[00:19:47] But the idea of bias is just so important because as I started doing the work. That I was doing here. I was look, I mean, imagine this, the twist, right? I was the victim of discrimination and harassment. And now as a lawyer, I was defending people who were accused of harassing and discriminating. So I had to do the work myself.
[00:20:08] To be able to do my work, right? Because when I stepped into a room and if I just read the piece of paper with the complaint on it, people being bullied and harassed. I had to work through that. I’ve worked through my own biases. I still do that every single day. It’s an ongoing process, but it’s also a wonderful process going back to it being positive when you start doing the work.
[00:20:32] And this is just getting to know yourself as how I talk about it. And you just get to know yourself and you make. Conscious decisions. Instead of being an autopilot, you start seeing your life gets better. Your interactions with people get better. We get this connectedness that starts to happen between people.
[00:20:46] And so I think everything that I went through, I wouldn’t want to ever go through it again and believe me, I don’t want anybody to go through it again, but it really brings the layer of deaths to the work that I do, that it’s me, that I can bring into the work that I’m doing to help.
[00:21:00]Push the needle or move people in that direction because I’ve gone through it. most people are well-intentioned and they just don’t have those skills. It’s not like there’s that many people with, it seems like it right now, but there’s not a lot of people that are maliciously out there.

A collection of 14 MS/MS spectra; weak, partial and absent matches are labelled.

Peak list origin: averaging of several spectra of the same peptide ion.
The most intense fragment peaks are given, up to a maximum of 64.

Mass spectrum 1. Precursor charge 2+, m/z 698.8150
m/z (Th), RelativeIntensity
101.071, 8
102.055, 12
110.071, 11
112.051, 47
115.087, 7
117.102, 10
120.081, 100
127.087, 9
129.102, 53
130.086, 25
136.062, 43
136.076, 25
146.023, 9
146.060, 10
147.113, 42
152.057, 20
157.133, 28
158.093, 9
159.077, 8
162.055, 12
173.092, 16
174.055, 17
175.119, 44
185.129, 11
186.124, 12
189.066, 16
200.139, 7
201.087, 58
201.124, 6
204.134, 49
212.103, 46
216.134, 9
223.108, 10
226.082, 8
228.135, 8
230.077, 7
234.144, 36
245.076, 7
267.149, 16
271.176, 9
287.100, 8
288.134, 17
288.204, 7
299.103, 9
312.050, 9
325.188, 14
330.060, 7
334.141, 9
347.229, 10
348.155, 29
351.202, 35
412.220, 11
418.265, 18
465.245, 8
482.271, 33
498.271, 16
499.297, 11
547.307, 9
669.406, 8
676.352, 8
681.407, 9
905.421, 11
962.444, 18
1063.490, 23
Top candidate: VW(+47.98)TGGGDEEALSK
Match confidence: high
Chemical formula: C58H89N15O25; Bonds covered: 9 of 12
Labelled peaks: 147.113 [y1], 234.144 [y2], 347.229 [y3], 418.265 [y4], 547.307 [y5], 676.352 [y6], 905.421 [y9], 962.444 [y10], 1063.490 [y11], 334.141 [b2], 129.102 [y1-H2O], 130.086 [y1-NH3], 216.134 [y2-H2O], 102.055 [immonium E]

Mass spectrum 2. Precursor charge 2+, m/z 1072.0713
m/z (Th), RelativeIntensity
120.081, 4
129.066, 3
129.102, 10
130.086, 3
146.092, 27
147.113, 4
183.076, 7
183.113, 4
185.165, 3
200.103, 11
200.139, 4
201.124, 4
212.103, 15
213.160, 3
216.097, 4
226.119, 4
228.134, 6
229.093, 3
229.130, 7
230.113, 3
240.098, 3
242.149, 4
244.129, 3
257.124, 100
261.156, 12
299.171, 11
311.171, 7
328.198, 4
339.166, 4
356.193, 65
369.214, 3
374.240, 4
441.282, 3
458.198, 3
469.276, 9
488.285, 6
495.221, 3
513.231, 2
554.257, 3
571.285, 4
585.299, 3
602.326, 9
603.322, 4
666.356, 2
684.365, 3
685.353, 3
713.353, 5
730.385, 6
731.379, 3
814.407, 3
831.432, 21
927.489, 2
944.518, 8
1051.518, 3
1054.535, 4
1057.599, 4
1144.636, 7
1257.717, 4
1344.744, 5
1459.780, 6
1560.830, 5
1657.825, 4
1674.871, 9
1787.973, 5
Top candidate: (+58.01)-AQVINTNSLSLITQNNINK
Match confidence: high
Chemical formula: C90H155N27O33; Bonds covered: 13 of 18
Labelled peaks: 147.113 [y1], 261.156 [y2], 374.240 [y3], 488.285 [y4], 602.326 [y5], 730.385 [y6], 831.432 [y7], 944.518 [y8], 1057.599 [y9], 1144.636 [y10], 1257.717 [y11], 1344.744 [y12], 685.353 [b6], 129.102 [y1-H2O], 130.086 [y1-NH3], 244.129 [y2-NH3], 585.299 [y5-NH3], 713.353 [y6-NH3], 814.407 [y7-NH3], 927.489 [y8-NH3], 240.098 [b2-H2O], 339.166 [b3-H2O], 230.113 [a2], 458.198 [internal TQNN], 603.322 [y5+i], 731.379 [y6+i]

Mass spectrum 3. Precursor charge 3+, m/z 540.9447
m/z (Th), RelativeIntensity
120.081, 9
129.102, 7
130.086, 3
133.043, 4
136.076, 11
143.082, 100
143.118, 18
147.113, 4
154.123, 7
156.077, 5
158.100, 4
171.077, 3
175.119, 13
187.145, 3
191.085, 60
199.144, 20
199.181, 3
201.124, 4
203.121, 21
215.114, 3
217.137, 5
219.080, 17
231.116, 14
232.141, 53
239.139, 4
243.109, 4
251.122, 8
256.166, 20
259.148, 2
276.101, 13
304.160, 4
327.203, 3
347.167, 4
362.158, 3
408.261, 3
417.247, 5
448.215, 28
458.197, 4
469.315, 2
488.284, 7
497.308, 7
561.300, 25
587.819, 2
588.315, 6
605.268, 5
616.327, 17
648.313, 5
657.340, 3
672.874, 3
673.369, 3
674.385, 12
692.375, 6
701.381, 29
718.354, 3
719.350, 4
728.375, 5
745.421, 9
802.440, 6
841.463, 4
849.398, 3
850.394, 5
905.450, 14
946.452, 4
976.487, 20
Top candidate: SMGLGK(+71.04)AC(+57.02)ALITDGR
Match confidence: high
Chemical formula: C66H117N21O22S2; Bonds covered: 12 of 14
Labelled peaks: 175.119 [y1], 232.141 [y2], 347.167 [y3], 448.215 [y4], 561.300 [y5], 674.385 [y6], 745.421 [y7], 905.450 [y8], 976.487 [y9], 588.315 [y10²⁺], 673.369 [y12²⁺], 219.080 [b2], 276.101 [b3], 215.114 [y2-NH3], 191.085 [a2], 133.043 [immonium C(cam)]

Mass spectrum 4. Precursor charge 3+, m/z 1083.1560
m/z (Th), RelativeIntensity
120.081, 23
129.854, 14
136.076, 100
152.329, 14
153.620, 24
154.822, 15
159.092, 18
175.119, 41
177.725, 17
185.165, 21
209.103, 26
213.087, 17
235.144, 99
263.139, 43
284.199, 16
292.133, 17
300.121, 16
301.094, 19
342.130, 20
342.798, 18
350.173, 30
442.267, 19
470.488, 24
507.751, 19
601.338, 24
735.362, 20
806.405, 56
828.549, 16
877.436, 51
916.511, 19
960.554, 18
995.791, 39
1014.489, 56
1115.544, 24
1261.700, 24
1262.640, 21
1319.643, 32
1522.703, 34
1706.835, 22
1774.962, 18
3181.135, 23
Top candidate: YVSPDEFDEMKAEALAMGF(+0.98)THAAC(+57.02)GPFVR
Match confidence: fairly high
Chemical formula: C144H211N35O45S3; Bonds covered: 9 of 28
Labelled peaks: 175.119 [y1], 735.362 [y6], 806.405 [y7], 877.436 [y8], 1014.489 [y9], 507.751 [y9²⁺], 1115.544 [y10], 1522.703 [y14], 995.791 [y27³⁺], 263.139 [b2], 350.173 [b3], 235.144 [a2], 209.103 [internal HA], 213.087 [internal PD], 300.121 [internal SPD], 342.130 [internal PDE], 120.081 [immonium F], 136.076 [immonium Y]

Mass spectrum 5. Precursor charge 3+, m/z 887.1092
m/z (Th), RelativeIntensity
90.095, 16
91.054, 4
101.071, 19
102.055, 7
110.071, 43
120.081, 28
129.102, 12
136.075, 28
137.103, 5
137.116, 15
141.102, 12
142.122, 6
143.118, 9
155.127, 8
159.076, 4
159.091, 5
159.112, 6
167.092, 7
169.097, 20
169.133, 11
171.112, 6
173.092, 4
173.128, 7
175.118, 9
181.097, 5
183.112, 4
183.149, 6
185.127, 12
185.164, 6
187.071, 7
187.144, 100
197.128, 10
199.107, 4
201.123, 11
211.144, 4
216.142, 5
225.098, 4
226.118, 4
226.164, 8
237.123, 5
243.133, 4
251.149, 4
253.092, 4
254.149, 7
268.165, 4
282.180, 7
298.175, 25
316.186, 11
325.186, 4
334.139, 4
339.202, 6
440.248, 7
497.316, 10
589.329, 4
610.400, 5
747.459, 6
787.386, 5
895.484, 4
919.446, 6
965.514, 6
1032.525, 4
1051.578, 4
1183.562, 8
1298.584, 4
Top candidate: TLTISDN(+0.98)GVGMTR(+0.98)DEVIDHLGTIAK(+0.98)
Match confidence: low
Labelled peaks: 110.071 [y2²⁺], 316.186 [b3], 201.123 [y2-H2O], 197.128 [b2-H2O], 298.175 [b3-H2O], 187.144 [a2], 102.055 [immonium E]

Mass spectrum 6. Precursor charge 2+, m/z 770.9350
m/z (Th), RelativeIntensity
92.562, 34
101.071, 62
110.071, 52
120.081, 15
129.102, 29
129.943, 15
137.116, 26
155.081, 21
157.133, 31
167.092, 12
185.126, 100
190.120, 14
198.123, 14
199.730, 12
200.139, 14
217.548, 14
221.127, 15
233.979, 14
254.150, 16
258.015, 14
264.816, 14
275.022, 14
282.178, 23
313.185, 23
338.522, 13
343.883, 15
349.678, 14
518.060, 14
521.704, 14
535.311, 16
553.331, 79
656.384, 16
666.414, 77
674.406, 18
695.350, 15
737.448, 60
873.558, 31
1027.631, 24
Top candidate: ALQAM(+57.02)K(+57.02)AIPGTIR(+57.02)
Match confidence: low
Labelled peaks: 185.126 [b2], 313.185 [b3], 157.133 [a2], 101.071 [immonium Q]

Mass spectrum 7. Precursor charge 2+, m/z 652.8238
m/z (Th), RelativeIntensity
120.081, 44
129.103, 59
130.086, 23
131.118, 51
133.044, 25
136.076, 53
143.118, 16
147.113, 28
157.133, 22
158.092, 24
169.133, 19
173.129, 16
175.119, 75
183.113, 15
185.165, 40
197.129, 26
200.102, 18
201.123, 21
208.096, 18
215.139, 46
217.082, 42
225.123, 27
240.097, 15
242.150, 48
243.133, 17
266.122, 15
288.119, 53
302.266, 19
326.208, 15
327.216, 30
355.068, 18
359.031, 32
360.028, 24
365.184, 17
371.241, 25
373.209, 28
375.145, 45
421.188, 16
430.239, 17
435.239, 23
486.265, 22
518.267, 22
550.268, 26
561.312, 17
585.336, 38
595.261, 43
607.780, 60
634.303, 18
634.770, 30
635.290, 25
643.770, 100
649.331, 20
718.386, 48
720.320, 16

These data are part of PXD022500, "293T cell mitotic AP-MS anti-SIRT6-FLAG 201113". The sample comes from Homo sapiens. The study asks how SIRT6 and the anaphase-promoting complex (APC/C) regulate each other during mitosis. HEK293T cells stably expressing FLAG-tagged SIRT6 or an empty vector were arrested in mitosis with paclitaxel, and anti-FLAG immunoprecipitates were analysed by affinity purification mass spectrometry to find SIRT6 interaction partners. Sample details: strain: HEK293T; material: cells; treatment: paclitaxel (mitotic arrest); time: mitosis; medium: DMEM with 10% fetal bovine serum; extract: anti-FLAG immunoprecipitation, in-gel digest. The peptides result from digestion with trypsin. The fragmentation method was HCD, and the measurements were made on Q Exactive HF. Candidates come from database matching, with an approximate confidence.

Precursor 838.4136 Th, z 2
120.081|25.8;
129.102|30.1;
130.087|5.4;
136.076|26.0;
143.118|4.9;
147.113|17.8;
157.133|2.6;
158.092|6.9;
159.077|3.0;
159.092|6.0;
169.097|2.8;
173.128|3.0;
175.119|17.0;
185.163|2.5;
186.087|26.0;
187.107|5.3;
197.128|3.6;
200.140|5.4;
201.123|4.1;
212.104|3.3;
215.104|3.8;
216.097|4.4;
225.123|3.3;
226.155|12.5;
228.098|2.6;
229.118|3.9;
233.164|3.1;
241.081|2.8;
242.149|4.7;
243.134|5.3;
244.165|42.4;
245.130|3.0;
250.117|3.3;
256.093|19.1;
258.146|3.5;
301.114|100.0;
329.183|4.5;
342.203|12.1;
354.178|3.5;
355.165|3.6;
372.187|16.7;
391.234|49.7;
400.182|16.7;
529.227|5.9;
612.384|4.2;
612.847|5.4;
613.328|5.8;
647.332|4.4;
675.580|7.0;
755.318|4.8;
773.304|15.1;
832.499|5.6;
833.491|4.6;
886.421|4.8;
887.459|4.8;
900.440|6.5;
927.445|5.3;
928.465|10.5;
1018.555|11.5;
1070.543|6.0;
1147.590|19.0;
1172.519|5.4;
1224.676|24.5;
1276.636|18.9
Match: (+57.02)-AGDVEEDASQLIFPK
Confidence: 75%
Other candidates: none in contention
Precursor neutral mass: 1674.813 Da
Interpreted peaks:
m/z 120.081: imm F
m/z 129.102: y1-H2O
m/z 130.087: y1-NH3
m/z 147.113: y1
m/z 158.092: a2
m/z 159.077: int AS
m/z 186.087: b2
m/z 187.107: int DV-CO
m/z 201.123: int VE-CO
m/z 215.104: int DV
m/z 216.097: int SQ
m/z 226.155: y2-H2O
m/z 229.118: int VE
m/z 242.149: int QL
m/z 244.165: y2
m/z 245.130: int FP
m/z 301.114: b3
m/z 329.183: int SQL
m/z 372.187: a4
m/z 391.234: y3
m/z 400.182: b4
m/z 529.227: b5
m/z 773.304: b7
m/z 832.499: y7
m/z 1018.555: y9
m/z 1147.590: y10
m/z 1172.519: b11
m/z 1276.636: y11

[00:21:13] It’s just They need to learn how to correct that behavior. And we need to not make those behaviors be normal anymore and say, Nope, this is not how it’s going to work. to be able to do that. This is the tipping point And again, it doesn’t have to be that difficult. Just do what you’re comfortable with, whatever your comfort zone is, and then stretch it a little bit. Cause remember that’s the sign where, you know, okay. We’re feeling a little bit uncomfortable. Let’s lean into that discomfort because it’s worth it.
[00:21:41] It’s worth it.
[00:21:42] Emily Melious: And that’s where you grow. I want to bring this back to. Bullying as you’ve experienced, that’s where it started for you. That’s where those scars and cut deep. How do we equip our kids to deal with bullying? Whether they’re the person being bullied or they’re witnessing bullying, taking place.
[00:22:05]Sejal Thakkar: I think it’s a great strategy to start, including those conversations into everything else that we’ve just talked about. Right? So bring a book where somebody is getting bullied in the book or being treated badly. And that there’s plenty of examples. I thought I was going to have to struggle hard to find books where kids are being mean to each other or treating each other disrespectfully.
[00:22:26] It’s actually pretty simple. Shockingly simple. So pull a book, go to your kid’s bookshelf. Find any book that has got kids playing together, and you’ll find several examples in there that you’re like, wait a second. This is a great conversation right here to have about why did this kid pushed his kid, or take this on somebody else’s kid in therapy, having that being a part of the conversation that is not a good thing to do that, you know, we should handle it this way, teach them how to respond as a bystander.